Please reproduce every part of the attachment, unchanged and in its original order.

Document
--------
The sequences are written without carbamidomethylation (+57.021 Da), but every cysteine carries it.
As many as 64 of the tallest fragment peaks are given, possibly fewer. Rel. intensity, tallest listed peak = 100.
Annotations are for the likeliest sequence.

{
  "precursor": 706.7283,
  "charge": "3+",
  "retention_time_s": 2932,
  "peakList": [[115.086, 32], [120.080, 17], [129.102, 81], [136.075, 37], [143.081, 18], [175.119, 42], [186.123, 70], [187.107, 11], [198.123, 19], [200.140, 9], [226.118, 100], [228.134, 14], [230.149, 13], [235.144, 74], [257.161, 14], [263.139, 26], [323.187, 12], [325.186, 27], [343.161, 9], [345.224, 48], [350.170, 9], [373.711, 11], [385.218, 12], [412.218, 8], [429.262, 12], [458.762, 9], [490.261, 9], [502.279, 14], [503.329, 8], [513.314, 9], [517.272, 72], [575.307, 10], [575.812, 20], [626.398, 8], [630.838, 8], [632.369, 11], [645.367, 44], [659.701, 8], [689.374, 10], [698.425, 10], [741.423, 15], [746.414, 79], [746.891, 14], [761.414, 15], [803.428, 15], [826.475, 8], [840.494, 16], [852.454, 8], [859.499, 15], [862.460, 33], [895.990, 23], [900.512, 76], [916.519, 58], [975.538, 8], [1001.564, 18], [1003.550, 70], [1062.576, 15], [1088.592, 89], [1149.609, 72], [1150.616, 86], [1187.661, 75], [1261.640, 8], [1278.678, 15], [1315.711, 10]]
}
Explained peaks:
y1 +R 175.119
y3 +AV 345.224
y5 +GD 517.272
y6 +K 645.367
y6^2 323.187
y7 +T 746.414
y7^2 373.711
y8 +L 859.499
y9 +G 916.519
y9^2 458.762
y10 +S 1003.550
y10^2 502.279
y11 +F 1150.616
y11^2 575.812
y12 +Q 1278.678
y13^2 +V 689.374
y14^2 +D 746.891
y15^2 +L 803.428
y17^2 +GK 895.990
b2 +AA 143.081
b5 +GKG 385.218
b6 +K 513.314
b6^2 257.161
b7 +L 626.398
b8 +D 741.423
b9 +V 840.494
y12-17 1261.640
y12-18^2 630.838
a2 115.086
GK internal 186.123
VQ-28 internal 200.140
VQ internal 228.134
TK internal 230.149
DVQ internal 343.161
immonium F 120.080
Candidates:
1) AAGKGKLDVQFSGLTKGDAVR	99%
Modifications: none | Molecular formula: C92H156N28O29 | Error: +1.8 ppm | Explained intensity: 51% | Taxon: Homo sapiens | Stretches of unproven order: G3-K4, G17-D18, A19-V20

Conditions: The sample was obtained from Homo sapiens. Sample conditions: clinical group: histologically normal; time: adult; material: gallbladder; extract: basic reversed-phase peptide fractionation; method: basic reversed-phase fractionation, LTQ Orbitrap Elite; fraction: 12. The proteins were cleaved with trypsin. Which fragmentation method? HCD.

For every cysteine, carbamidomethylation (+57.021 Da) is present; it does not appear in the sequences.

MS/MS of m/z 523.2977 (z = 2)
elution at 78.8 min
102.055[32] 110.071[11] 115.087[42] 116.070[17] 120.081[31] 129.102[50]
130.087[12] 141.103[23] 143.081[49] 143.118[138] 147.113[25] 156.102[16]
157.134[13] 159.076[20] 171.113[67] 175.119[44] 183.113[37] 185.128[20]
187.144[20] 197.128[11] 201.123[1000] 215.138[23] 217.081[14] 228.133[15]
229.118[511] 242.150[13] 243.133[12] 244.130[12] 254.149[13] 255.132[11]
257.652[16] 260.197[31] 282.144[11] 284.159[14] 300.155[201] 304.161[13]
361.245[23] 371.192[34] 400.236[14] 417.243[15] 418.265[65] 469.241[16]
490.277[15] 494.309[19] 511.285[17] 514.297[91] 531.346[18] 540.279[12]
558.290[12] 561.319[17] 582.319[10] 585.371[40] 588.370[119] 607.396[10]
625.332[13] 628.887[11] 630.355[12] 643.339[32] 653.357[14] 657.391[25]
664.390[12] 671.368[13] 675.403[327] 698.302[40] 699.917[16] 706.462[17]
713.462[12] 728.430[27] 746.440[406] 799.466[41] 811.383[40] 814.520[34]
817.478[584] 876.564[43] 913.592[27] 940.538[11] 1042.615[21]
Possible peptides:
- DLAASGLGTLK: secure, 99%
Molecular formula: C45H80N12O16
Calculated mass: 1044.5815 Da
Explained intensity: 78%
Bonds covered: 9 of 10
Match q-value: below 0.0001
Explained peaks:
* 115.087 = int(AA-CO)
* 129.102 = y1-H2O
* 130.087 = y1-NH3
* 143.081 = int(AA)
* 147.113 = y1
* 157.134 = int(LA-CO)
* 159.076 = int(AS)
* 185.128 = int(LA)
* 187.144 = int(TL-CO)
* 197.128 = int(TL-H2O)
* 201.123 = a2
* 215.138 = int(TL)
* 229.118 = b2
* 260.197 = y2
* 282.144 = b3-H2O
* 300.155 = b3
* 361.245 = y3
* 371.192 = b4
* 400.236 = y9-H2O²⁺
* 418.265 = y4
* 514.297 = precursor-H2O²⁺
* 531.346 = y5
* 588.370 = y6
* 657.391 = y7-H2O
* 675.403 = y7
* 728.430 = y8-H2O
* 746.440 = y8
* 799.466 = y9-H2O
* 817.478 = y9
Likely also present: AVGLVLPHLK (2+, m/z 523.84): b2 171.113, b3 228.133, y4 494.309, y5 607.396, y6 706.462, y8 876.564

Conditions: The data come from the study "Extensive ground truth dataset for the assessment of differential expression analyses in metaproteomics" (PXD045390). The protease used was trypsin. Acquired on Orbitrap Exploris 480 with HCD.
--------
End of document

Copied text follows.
The sequences are written without carbamidomethylation (+57.021 Da), but every cysteine carries it.
As many as 64 of the tallest fragment peaks are given, possibly fewer. Rel. intensity, tallest listed peak = 100.
Annotations are for the likeliest sequence.

{
  "precursor": 706.7283,
  "charge": "3+",
  "retention_time_s": 2932,
  "peakList": [[115.086, 32], [120.080, 17], [129.102, 81], [136.075, 37], [143.081, 18], [175.119, 42], [186.123, 70], [187.107, 11], [198.123, 19], [200.140, 9], [226.118, 100], [228.134, 14], [230.149, 13], [235.144, 74], [257.161, 14], [263.139, 26], [323.187, 12], [325.186, 27], [343.161, 9], [345.224, 48], [350.170, 9], [373.711, 11], [385.218, 12], [412.218, 8], [429.262, 12], [458.762, 9], [490.261, 9], [502.279, 14], [503.329, 8], [513.314, 9], [517.272, 72], [575.307, 10], [575.812, 20], [626.398, 8], [630.838, 8], [632.369, 11], [645.367, 44], [659.701, 8], [689.374, 10], [698.425, 10], [741.423, 15], [746.414, 79], [746.891, 14], [761.414, 15], [803.428, 15], [826.475, 8], [840.494, 16], [852.454, 8], [859.499, 15], [862.460, 33], [895.990, 23], [900.512, 76], [916.519, 58], [975.538, 8], [1001.564, 18], [1003.550, 70], [1062.576, 15], [1088.592, 89], [1149.609, 72], [1150.616, 86], [1187.661, 75], [1261.640, 8], [1278.678, 15], [1315.711, 10]]
}
Explained peaks:
y1 +R 175.119
y3 +AV 345.224
y5 +GD 517.272
y6 +K 645.367
y6^2 323.187
y7 +T 746.414
y7^2 373.711
y8 +L 859.499
y9 +G 916.519
y9^2 458.762
y10 +S 1003.550
y10^2 502.279
y11 +F 1150.616
y11^2 575.812
y12 +Q 1278.678
y13^2 +V 689.374
y14^2 +D 746.891
y15^2 +L 803.428
y17^2 +GK 895.990
b2 +AA 143.081
b5 +GKG 385.218
b6 +K 513.314
b6^2 257.161
b7 +L 626.398
b8 +D 741.423
b9 +V 840.494
y12-17 1261.640
y12-18^2 630.838
a2 115.086
GK internal 186.123
VQ-28 internal 200.140
VQ internal 228.134
TK internal 230.149
DVQ internal 343.161
immonium F 120.080
Candidates:
1) AAGKGKLDVQFSGLTKGDAVR	99%
Modifications: none | Molecular formula: C92H156N28O29 | Error: +1.8 ppm | Explained intensity: 51% | Taxon: Homo sapiens | Stretches of unproven order: G3-K4, G17-D18, A19-V20

Conditions: The sample was obtained from Homo sapiens. Sample conditions: clinical group: histologically normal; time: adult; material: gallbladder; extract: basic reversed-phase peptide fractionation; method: basic reversed-phase fractionation, LTQ Orbitrap Elite; fraction: 12. The proteins were cleaved with trypsin. Which fragmentation method? HCD.

For every cysteine, carbamidomethylation (+57.021 Da) is present; it does not appear in the sequences.

MS/MS of m/z 523.2977 (z = 2)
elution at 78.8 min
102.055[32] 110.071[11] 115.087[42] 116.070[17] 120.081[31] 129.102[50]
130.087[12] 141.103[23] 143.081[49] 143.118[138] 147.113[25] 156.102[16]
157.134[13] 159.076[20] 171.113[67] 175.119[44] 183.113[37] 185.128[20]
187.144[20] 197.128[11] 201.123[1000] 215.138[23] 217.081[14] 228.133[15]
229.118[511] 242.150[13] 243.133[12] 244.130[12] 254.149[13] 255.132[11]
257.652[16] 260.197[31] 282.144[11] 284.159[14] 300.155[201] 304.161[13]
361.245[23] 371.192[34] 400.236[14] 417.243[15] 418.265[65] 469.241[16]
490.277[15] 494.309[19] 511.285[17] 514.297[91] 531.346[18] 540.279[12]
558.290[12] 561.319[17] 582.319[10] 585.371[40] 588.370[119] 607.396[10]
625.332[13] 628.887[11] 630.355[12] 643.339[32] 653.357[14] 657.391[25]
664.390[12] 671.368[13] 675.403[327] 698.302[40] 699.917[16] 706.462[17]
713.462[12] 728.430[27] 746.440[406] 799.466[41] 811.383[40] 814.520[34]
817.478[584] 876.564[43] 913.592[27] 940.538[11] 1042.615[21]
Possible peptides:
- DLAASGLGTLK: secure, 99%
Molecular formula: C45H80N12O16
Calculated mass: 1044.5815 Da
Explained intensity: 78%
Bonds covered: 9 of 10
Match q-value: below 0.0001
Explained peaks:
* 115.087 = int(AA-CO)
* 129.102 = y1-H2O
* 130.087 = y1-NH3
* 143.081 = int(AA)
* 147.113 = y1
* 157.134 = int(LA-CO)
* 159.076 = int(AS)
* 185.128 = int(LA)
* 187.144 = int(TL-CO)
* 197.128 = int(TL-H2O)
* 201.123 = a2
* 215.138 = int(TL)
* 229.118 = b2
* 260.197 = y2
* 282.144 = b3-H2O
* 300.155 = b3
* 361.245 = y3
* 371.192 = b4
* 400.236 = y9-H2O²⁺
* 418.265 = y4
* 514.297 = precursor-H2O²⁺
* 531.346 = y5
* 588.370 = y6
* 657.391 = y7-H2O
* 675.403 = y7
* 728.430 = y8-H2O
* 746.440 = y8
* 799.466 = y9-H2O
* 817.478 = y9
Likely also present: AVGLVLPHLK (2+, m/z 523.84): b2 171.113, b3 228.133, y4 494.309, y5 607.396, y6 706.462, y8 876.564

Conditions: The data come from the study "Extensive ground truth dataset for the assessment of differential expression analyses in metaproteomics" (PXD045390). The protease used was trypsin. Acquired on Orbitrap Exploris 480 with HCD.